Sun. 9:10am-9:25am (Singapore)/Sat. 6:10pm-6:25pm (US West)
Sun. 9:25am-10:25am (Singapore)/Sat. 6:25pm-7:25pm (US West)
Sun. 9:25am-9:40am (Singapore)/Sat. 6:25pm-6:40pm (US West)
Subhajit Das, Alex Endert
Abstract: Machine learning (ML) models are constructed by expert ML practitioners using various coding languages, in which they tune and select model hyperparameters and learning algorithms for a given problem domain. In multi-objective optimization, conflicting objectives and constraints is a major area of concern. In such problems, several competing objectives are seen for which no single optimal solution is found that satisfies all desired objectives simultaneously. In the past, visual analytic (VA) systems have allowed users to interactively construct objective functions for a classifier. In this paper, we extend this line of work by prototyping a technique to visualize multi-objective objective functions either defined in a Jupyter notebook or defined using an interactive visual interface to help users to detect and resolve conflicting objectives. Visualization of the objective function enlightens potentially conflicting objectives that obstructs selecting correct solution(s) for the desired ML task or goal. We also present an enumeration of potential conflicts in objective specification in multi-objective objective functions for classifier selection. Furthermore, we demonstrate our approach in a VA system that helps users in specifying meaningful objective functions to a classifier by detecting and resolving conflicting objectives.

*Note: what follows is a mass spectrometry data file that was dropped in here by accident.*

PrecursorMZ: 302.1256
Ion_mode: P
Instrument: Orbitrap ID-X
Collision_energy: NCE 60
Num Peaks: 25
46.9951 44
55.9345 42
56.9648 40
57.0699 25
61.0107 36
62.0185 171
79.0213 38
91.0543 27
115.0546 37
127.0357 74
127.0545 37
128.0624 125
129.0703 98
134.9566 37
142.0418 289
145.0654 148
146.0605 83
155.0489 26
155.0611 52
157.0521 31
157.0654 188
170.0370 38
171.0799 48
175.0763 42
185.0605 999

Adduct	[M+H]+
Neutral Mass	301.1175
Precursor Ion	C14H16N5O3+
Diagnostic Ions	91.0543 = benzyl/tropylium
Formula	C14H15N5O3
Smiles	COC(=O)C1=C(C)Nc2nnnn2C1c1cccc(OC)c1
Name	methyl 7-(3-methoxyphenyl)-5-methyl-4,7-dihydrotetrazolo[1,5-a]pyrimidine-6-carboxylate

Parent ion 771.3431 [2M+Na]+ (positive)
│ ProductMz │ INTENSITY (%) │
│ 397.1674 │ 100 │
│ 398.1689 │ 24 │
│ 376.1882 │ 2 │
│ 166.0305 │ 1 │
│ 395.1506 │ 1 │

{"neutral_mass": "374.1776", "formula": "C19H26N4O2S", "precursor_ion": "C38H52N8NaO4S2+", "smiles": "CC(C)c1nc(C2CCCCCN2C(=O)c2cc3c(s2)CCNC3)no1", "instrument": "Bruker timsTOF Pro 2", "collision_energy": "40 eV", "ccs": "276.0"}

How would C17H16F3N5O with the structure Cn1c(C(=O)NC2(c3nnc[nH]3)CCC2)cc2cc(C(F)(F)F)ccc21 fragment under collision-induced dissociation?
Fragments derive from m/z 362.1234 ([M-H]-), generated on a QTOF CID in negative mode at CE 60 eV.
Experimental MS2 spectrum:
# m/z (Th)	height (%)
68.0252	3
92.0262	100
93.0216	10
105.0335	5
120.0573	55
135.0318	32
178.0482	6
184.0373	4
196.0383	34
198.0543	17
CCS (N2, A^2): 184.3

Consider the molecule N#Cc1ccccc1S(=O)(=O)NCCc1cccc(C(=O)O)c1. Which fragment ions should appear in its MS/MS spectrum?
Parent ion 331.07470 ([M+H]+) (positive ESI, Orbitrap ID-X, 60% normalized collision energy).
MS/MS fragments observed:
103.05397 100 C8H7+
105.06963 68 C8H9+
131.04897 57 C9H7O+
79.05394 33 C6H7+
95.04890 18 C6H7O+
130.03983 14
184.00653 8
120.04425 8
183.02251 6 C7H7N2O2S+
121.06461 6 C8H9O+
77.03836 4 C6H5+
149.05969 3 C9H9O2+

Sun. 9:40am-9:55am (Singapore)/Sat. 6:40pm-6:55pm (US West)
Joseph Cottam, Maria Glenski, Zhuanyi Huang, Ryan Rabello, Austin Golding, Svitlana Volkova, Dustin L Arendt
Abstract: Reasoning about cause and effect is one of the frontiers for modern machine learning. Many causality techniques reason over a ``causal graph'' provided as input to the problem. When a causal graph cannot be produced from human expertise, ``causal discovery'' algorithms can be used to generate one from data. Unfortunately, causal discovery algorithms vary wildly in their results due to unrealistic data and modeling assumptions, so the results still need to be manually validated and adjusted. This paper presents a graph comparison tool designed to help analysts curate causal discovery results. This tool facilitates feedback loops whereby an analyst compares proposed graphs from multiple algorithms (or ensembles) and then uses insights from the comparison to refine parameters and inputs to the algorithms. We illustrate different types of comparisons and show how the interplay of causal discovery and graph comparison improves causal discovery.